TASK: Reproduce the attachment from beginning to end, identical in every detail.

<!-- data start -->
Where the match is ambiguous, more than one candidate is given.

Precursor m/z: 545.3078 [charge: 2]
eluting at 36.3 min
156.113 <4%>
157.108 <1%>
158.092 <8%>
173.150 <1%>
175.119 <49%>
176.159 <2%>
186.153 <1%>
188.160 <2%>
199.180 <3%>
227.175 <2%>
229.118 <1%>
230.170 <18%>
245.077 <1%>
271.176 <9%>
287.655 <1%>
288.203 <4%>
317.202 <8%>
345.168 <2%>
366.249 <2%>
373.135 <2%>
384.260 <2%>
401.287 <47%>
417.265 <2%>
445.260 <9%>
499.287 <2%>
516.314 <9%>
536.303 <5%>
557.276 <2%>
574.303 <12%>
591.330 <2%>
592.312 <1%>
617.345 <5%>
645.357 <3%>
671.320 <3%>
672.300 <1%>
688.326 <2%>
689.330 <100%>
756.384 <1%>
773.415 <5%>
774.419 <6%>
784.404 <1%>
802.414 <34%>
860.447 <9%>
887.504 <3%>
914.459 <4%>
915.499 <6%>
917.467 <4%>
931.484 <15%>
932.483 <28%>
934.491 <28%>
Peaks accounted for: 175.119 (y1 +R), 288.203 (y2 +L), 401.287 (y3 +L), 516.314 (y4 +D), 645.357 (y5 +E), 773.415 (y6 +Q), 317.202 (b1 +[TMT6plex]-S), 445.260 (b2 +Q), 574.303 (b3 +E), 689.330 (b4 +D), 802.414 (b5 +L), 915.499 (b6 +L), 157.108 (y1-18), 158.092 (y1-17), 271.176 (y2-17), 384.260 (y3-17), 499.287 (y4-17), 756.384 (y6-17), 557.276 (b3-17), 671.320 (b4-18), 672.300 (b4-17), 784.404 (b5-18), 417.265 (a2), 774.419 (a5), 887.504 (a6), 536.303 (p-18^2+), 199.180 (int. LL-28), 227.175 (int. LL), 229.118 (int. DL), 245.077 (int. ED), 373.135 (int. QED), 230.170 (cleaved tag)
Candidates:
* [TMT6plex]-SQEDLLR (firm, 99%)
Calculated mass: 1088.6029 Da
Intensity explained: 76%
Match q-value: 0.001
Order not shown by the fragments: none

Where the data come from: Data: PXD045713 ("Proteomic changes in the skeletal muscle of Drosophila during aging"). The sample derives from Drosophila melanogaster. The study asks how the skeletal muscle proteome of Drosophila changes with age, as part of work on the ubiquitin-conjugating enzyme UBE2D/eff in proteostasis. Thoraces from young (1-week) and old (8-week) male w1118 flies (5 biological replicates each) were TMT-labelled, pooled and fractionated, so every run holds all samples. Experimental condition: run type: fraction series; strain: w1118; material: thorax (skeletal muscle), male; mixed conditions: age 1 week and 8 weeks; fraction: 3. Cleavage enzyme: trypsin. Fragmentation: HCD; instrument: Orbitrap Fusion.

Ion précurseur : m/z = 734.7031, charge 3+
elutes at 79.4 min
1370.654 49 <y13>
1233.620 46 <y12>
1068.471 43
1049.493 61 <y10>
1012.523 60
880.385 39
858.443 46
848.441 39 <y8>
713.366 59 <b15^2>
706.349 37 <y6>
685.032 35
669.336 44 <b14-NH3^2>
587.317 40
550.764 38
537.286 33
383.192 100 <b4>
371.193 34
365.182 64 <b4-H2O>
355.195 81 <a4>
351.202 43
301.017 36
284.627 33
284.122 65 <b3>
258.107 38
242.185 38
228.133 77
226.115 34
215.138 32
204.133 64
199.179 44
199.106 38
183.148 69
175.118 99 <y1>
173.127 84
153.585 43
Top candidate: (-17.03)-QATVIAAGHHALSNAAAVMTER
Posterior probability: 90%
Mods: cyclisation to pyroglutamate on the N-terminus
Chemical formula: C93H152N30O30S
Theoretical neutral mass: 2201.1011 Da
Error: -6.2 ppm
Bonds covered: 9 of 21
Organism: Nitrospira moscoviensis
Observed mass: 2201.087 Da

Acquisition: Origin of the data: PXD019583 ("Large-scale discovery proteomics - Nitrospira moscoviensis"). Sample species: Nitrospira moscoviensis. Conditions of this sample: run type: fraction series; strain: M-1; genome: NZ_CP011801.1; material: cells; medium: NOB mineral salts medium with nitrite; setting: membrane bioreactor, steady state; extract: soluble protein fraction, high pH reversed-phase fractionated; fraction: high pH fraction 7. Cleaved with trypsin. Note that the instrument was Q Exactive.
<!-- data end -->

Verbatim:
Where the match is ambiguous, more than one candidate is given.

Precursor m/z: 545.3078 [charge: 2]
eluting at 36.3 min
156.113 <4%>
157.108 <1%>
158.092 <8%>
173.150 <1%>
175.119 <49%>
176.159 <2%>
186.153 <1%>
188.160 <2%>
199.180 <3%>
227.175 <2%>
229.118 <1%>
230.170 <18%>
245.077 <1%>
271.176 <9%>
287.655 <1%>
288.203 <4%>
317.202 <8%>
345.168 <2%>
366.249 <2%>
373.135 <2%>
384.260 <2%>
401.287 <47%>
417.265 <2%>
445.260 <9%>
499.287 <2%>
516.314 <9%>
536.303 <5%>
557.276 <2%>
574.303 <12%>
591.330 <2%>
592.312 <1%>
617.345 <5%>
645.357 <3%>
671.320 <3%>
672.300 <1%>
688.326 <2%>
689.330 <100%>
756.384 <1%>
773.415 <5%>
774.419 <6%>
784.404 <1%>
802.414 <34%>
860.447 <9%>
887.504 <3%>
914.459 <4%>
915.499 <6%>
917.467 <4%>
931.484 <15%>
932.483 <28%>
934.491 <28%>
Peaks accounted for: 175.119 (y1 +R), 288.203 (y2 +L), 401.287 (y3 +L), 516.314 (y4 +D), 645.357 (y5 +E), 773.415 (y6 +Q), 317.202 (b1 +[TMT6plex]-S), 445.260 (b2 +Q), 574.303 (b3 +E), 689.330 (b4 +D), 802.414 (b5 +L), 915.499 (b6 +L), 157.108 (y1-18), 158.092 (y1-17), 271.176 (y2-17), 384.260 (y3-17), 499.287 (y4-17), 756.384 (y6-17), 557.276 (b3-17), 671.320 (b4-18), 672.300 (b4-17), 784.404 (b5-18), 417.265 (a2), 774.419 (a5), 887.504 (a6), 536.303 (p-18^2+), 199.180 (int. LL-28), 227.175 (int. LL), 229.118 (int. DL), 245.077 (int. ED), 373.135 (int. QED), 230.170 (cleaved tag)
Candidates:
* [TMT6plex]-SQEDLLR (firm, 99%)
Calculated mass: 1088.6029 Da
Intensity explained: 76%
Match q-value: 0.001
Order not shown by the fragments: none

Where the data come from: Data: PXD045713 ("Proteomic changes in the skeletal muscle of Drosophila during aging"). The sample derives from Drosophila melanogaster. The study asks how the skeletal muscle proteome of Drosophila changes with age, as part of work on the ubiquitin-conjugating enzyme UBE2D/eff in proteostasis. Thoraces from young (1-week) and old (8-week) male w1118 flies (5 biological replicates each) were TMT-labelled, pooled and fractionated, so every run holds all samples. Experimental condition: run type: fraction series; strain: w1118; material: thorax (skeletal muscle), male; mixed conditions: age 1 week and 8 weeks; fraction: 3. Cleavage enzyme: trypsin. Fragmentation: HCD; instrument: Orbitrap Fusion.

Ion précurseur : m/z = 734.7031, charge 3+
elutes at 79.4 min
1370.654 49 <y13>
1233.620 46 <y12>
1068.471 43
1049.493 61 <y10>
1012.523 60
880.385 39
858.443 46
848.441 39 <y8>
713.366 59 <b15^2>
706.349 37 <y6>
685.032 35
669.336 44 <b14-NH3^2>
587.317 40
550.764 38
537.286 33
383.192 100 <b4>
371.193 34
365.182 64 <b4-H2O>
355.195 81 <a4>
351.202 43
301.017 36
284.627 33
284.122 65 <b3>
258.107 38
242.185 38
228.133 77
226.115 34
215.138 32
204.133 64
199.179 44
199.106 38
183.148 69
175.118 99 <y1>
173.127 84
153.585 43
Top candidate: (-17.03)-QATVIAAGHHALSNAAAVMTER
Posterior probability: 90%
Mods: cyclisation to pyroglutamate on the N-terminus
Chemical formula: C93H152N30O30S
Theoretical neutral mass: 2201.1011 Da
Error: -6.2 ppm
Bonds covered: 9 of 21
Organism: Nitrospira moscoviensis
Observed mass: 2201.087 Da

Acquisition: Origin of the data: PXD019583 ("Large-scale discovery proteomics - Nitrospira moscoviensis"). Sample species: Nitrospira moscoviensis. Conditions of this sample: run type: fraction series; strain: M-1; genome: NZ_CP011801.1; material: cells; medium: NOB mineral salts medium with nitrite; setting: membrane bioreactor, steady state; extract: soluble protein fraction, high pH reversed-phase fractionated; fraction: high pH fraction 7. Cleaved with trypsin. Note that the instrument was Q Exactive.